Blog No. 55
I am a slow reader. Not only do I tend to go long stretches between books (or sometimes chapters) but I have to spend hours poured into a book to read it. In part my slow pace comes from reading being a leisure activity for me. I enjoy taking my time and soaking it all in. Just like movies, I very easily lose myself in a good book. I feel like I am actually transported to the world the writer created. Another reason I am a slow reader is that I actually read every single word on the page. I have been told by a few friends who are big readers that they skim a lot.
The idea is completely foreign to me. It probably stems from my nature, but the thought of skimming through the words sounds like eating food in pill form. Sure you are eating the meal, but you aren’t tasting it. They may argue that sometimes side dish doesn’t taste very good and while I could come back at that with all kinds of quips about eating a different meal or going to a different restaurant, the entire argument is in my head so it’s all pretty moot. The point is I read every word because that’s how I read and probably because that’s the kind of person I am. I have always been an observer. (Which is probably a whole other topic so I’m going to leave it there for now).
One of my university professors taught me that poetry rewards the slow reader. I believe that poetry is essentially the attempt to express emotions with words. Sadly words usually fall short. But with that in mind, poets try to use words to their fullest extent. With that in mind, every word used in a poem becomes important (not only due to poems usually being short, but also because of what they are trying to achieve). A slow reader has an advantage in that he or she (or me) already reads every word and tends to take it all in. It’s like driving. Sure you can get to Toronto faster on the 401, but I prefer to take the back roads. The drive is more enjoyable and you get a good look at the things you drive by. On a side note, this idea works best with the classical style since it follows such a strict formula. In fact it works so well that any deviation is a clear sign of intended meaning. With modern (and post-modern) poetry all that structure and meaning is void so your guess is as good as mine.
When it comes to other writing I think the same concept works. The author choose a word over every other word, it has a meaning all its own and it has a meaning in context with everything around it. Sure some words are just fillers. They are only there to make a sentence complete, but in my own writing I try to choose even those words carefully, so I assume the author I am reading did too. Even if the choice was unconscious, it has some meaning behind it. The point is that I am a slow reader and personally I think it pays off. It may not be for everyone, but I enjoy reading that way and I fell (as a beginning author) that there is more to learn taking your time.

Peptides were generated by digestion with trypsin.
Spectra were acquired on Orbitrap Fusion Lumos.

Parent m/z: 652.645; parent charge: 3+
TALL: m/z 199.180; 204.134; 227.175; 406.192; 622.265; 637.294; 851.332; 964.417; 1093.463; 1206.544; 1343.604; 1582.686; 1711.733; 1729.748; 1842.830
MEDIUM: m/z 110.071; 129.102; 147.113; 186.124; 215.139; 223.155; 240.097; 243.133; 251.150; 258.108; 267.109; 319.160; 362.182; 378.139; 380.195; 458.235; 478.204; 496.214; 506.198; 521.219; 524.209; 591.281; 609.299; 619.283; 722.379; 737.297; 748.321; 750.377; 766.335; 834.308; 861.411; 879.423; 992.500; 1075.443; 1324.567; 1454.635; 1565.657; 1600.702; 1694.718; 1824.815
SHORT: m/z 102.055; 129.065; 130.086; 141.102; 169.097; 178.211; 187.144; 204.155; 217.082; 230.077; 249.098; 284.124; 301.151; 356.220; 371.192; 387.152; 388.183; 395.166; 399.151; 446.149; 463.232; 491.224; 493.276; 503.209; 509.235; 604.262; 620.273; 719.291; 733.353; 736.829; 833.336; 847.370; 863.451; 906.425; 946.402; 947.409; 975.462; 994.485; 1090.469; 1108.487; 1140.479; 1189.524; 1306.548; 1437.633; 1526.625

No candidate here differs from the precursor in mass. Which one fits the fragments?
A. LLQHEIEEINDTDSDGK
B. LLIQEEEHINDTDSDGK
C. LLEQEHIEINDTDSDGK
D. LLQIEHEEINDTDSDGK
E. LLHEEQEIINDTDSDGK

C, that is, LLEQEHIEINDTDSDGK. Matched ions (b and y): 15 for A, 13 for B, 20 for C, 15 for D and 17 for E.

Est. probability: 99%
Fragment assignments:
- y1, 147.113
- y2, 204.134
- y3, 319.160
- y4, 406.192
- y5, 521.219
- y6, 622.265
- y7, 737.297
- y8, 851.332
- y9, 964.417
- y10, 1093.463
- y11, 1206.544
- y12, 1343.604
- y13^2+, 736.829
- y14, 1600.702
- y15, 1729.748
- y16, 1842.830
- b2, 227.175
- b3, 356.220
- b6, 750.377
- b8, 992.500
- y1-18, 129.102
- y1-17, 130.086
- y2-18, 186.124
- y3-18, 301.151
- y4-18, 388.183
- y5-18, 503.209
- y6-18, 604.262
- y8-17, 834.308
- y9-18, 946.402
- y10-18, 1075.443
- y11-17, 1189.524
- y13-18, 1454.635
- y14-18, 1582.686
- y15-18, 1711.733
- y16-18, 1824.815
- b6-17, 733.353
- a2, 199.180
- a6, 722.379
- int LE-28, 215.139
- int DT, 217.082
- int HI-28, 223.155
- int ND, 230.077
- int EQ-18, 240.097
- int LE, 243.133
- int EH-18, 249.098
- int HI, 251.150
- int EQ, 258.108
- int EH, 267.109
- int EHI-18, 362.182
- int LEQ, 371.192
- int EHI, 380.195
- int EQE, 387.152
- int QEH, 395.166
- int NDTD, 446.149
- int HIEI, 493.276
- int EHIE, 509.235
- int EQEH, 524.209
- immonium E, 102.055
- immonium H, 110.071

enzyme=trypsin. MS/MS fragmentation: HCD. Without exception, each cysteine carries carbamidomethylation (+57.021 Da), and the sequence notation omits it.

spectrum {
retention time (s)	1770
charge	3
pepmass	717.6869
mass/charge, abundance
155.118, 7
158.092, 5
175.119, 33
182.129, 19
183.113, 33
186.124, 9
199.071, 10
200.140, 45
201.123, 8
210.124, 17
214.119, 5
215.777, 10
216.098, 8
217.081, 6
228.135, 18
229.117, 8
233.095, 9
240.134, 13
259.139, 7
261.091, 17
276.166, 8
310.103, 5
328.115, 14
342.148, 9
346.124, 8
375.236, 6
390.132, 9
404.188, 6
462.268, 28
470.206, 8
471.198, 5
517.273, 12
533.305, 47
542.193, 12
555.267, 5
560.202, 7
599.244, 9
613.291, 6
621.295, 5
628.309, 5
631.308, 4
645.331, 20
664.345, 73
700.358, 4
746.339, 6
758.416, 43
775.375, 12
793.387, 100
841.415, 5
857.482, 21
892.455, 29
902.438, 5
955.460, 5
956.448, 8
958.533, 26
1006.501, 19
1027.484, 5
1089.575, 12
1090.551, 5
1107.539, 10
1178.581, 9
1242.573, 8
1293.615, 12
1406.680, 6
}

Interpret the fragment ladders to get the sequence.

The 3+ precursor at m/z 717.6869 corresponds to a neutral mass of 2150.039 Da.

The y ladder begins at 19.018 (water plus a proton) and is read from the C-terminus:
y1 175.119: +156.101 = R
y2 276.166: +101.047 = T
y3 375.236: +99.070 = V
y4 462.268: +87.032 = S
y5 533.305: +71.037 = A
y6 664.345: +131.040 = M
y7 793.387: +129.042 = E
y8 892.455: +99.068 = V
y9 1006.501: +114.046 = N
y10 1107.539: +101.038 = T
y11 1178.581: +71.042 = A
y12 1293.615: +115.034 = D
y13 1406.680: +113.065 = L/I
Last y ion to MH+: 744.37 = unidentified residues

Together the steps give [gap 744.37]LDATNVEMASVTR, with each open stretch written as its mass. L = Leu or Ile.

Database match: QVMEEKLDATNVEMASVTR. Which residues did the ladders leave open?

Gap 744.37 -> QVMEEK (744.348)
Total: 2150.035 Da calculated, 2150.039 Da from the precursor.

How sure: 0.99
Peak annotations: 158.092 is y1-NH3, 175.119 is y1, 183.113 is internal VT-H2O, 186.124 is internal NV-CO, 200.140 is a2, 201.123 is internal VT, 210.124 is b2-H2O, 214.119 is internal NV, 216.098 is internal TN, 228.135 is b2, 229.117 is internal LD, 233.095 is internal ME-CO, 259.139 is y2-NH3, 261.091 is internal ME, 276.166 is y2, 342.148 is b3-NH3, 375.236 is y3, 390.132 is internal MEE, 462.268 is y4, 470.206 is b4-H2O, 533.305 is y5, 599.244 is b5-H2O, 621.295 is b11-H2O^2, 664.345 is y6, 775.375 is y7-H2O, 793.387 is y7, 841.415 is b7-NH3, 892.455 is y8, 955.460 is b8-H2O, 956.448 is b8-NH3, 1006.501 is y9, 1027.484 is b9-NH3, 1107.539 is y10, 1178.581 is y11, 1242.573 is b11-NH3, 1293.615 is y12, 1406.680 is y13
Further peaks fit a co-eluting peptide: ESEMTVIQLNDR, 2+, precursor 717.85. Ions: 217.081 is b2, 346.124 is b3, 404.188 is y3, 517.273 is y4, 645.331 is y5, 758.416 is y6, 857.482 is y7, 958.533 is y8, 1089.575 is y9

I think my slow reading came out of my lack of reading as a child. I don’t have a lot of fond memories or reading as a child mostly because I didn’t read much. It’s much the same as anything else in this world – the more you do something, the better you get at it. I have gone back to read some kids classics and enjoy some of them. (A good story is a good story). A lot of that backtracking came from school along with my appreciation of poetry. I had a class in children’s lit and found that I really enjoyed a couple of the books I read. I went back and read a few more and since I worked in a bookstore at the time I found that I even read a few really good current youth books. I find books written for children and teens tend to have an immediacy that some fiction meant for adults doesn’t. The authors get to the point and fill the pages with action. A couple of good examples are the Percy Jackson books and the His Dark Materials trilogy. Both sets of books are good reads with lots of action. His Dark Materials also happens to be really deep trilogy that many adults would enjoy like I did (if you can call me an adult). Being a slow reader doesn’t play into those books as much. They are generally shorter and move quickly. That doesn’t mean the words carry any less meaning though.
I think this is where I’m going to end my continuing posts on reading for now. There is more I wanted to get to, but I find it hard to fit them into the loose word cap I gave myself. That and it would be difficult to shovel them into the topic I landed on this week. I may do another part in the future or I may find a different way to get to those ideas and anecdotes. Either way I enjoyed looking back at my early reading experiences and where that led me to today. I hope you did too. If not next week I’ll try to find something spicier to write about (but I probably won’t).
2 thoughts on “Reading – Part Three”
Is food finally in pill form? What about pills? Are they in food form?
Being a slower reader isn’t a bad thing at all. Myself, I am a fast reader, generally. I spent a lot of my younger years reading, and read a lot in grade school. I should make a blog post about my own experiences with it sometime. I don’t usually skim, mind you, but every so often I do find when I am reading, I pause and then go back to something to re-read it.
Read how you want to! It’s all about the enjoyment of the pastime and how you enjoy it. I find reading is a pretty personal thing.
I’m not so sure anyone is looking forward to pills in food form. I think it’s working backwards.
I never meant to say one way of reading is better than another, I just enjoy the way I read. It is a little frustrating though because I can’t read as many books as I’d like. (Though I suspect everyone feels that way).
I re-read parts too, especially when it is really well written. Really, I just like reading.
I think you should explore your reading, it was a cool experience for me.